Wednesday, July 31, 2019

Fighting back

Ecdysis, acrylic on linen, 50 x 40 cm (progress view)

Currently we’re living amongst debris from our recent move and still face a multitude of tasks before we move house again.

It has been all-consuming, so before it sucked the very life out of us, I determined to restore some much-needed balance.

As a card-carrying cinephile, the highlight of my year is the Melbourne International Film Festival. (See also previous post). However, the move has so dominated our lives, I simply didn’t think I’d have the necessary time or energy for MIFF 2019.

Having reached this low point several weeks back, I decided that no way was I giving up something that immeasurably enriches my life and work and that I look forward to all year. Over the ensuing weeks, I renewed my MIFF membership, organised budget accommodation in central Melbourne and booked a crazy number of films (so much so, I may need to do some culling).

The main thing was, I reclaimed a part of my life, and, more importantly, it didn’t end there. I was about to lose my studio, my work was on hold and its resumption seemed highly unlikely, at least any time soon. So, as previously posted, I staked my claim for a workspace in our third bedroom.

Progress has been slow - but steady progress there has been. The painting Ecdysis (pictured top and seen in its early stages HERE) now nears completion. It has been through numerous awkward transitional stages, and for some time, I despaired of ever bringing it to fruition. Due to constant interruptions, it sometimes hung in limbo for extended periods, which was variously frustrating and nerve wracking. I feel a rare sense of pride and satisfaction to have seen it through to this stage.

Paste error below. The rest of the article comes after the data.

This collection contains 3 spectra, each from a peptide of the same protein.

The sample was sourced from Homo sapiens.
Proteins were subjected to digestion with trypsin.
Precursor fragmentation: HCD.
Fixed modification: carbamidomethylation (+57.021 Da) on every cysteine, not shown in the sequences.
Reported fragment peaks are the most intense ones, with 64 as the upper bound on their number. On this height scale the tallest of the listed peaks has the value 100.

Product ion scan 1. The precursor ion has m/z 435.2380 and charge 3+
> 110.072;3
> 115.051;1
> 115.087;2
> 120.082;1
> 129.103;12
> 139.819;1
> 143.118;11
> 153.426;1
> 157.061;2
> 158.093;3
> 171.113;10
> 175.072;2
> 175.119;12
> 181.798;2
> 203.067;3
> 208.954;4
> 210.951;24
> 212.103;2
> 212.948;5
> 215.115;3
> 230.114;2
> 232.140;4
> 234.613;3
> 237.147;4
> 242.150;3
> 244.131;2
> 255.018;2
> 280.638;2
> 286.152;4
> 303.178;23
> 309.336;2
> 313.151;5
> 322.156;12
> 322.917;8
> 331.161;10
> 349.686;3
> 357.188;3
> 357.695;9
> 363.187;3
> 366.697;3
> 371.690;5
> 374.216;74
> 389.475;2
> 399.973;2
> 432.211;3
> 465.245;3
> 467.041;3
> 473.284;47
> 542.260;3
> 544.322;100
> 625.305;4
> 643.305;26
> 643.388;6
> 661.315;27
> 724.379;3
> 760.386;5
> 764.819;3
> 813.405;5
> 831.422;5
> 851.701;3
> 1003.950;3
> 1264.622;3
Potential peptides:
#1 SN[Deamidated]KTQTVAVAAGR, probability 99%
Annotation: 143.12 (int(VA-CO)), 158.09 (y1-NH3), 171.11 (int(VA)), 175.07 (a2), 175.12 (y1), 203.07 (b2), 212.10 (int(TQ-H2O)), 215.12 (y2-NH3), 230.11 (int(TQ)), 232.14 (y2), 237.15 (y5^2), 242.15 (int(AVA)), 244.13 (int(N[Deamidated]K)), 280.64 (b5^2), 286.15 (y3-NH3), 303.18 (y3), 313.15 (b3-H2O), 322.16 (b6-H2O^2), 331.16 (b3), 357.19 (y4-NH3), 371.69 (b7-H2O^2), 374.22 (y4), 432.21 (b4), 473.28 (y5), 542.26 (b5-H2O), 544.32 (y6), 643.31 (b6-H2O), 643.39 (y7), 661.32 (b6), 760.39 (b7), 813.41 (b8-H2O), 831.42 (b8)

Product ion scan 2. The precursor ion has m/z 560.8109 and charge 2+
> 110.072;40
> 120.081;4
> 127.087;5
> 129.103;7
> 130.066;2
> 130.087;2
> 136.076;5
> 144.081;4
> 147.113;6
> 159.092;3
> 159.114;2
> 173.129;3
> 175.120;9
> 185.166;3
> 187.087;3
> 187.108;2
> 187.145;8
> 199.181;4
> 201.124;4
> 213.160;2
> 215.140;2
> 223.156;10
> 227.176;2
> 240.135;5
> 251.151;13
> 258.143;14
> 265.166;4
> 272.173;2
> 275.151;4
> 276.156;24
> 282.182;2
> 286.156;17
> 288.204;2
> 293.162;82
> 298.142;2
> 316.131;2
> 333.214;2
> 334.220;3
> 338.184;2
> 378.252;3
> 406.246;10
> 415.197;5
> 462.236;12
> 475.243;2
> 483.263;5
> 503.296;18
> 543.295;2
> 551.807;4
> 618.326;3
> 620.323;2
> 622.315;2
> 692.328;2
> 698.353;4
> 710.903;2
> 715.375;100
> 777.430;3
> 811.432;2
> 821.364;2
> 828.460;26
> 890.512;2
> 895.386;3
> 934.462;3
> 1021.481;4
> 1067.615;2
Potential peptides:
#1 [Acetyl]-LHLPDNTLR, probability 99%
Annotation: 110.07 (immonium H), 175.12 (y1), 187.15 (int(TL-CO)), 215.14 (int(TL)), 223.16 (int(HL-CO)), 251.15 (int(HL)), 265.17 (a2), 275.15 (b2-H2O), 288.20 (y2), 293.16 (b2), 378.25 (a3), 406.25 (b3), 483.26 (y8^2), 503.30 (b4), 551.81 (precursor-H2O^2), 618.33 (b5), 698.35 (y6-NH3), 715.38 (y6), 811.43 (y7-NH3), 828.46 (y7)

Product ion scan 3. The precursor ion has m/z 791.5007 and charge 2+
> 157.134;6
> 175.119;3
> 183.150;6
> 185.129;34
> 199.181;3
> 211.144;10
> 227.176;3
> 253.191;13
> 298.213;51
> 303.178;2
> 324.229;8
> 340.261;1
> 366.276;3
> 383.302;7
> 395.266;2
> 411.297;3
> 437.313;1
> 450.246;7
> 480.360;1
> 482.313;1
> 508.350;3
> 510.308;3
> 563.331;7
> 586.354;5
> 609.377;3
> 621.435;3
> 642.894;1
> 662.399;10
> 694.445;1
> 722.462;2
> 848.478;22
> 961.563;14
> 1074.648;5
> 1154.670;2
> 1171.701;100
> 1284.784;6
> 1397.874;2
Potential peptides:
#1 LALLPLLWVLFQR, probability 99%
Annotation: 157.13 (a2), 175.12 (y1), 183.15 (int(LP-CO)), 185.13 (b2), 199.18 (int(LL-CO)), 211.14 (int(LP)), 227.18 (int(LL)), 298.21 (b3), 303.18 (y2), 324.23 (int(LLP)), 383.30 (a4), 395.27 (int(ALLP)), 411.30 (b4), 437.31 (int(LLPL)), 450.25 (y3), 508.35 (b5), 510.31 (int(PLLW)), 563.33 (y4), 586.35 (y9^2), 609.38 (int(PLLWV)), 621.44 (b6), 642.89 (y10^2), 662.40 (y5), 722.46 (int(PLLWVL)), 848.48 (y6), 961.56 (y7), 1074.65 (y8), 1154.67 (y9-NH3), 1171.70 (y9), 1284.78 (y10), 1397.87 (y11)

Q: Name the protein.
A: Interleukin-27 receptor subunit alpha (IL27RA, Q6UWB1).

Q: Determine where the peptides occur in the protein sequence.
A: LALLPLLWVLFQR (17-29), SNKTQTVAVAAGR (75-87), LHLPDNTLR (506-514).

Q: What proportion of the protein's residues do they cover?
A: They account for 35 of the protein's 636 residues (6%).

In order to clear a pathway for the future, I'm also developing the makings of further works, with a particular focus on Illustrated Women. The burgeoning body decorations in the work below draw inspiration from William Morris.

Meanwhile, I’m doing my best to turn a blind eye to the disorder that surrounds us. Shane and I remain vigilant about retaining balance in our lives, in the form of films, theatre, music, favourite cafes, gallery visits, meals with friends and of course, games with the ever-effervescent Alice. Selected examples follow.

Come From Away, currently playing at the Comedy Theatre, Melbourne and earning standing ovations at every performance,
will restore your faith in human nature. It's also one of the finest pieces of theatre I've ever seen.

Last Thursday evening, in the basement of The Lost Ones, Ballarat, a superlative trio, Australian-born,
Paris-based jazz vocalist Hetty Kate, guitarist James Sherlock and bassist Ben Hanlon, presented
a selection of gems from the Great American Songbook. We could easily have been in a smoky bar
(but without the smoke) in 1920s, 30s, 40s or 50s Manhattan or Paris. What finer way to celebrate
settlement of the Abbotsford house and our permanent move to Ballarat?
By late October, we'll be living in a house dating from the same period as many of those songs.

Playmates and BFFs, Shane and Alice

I think we’re doing OK.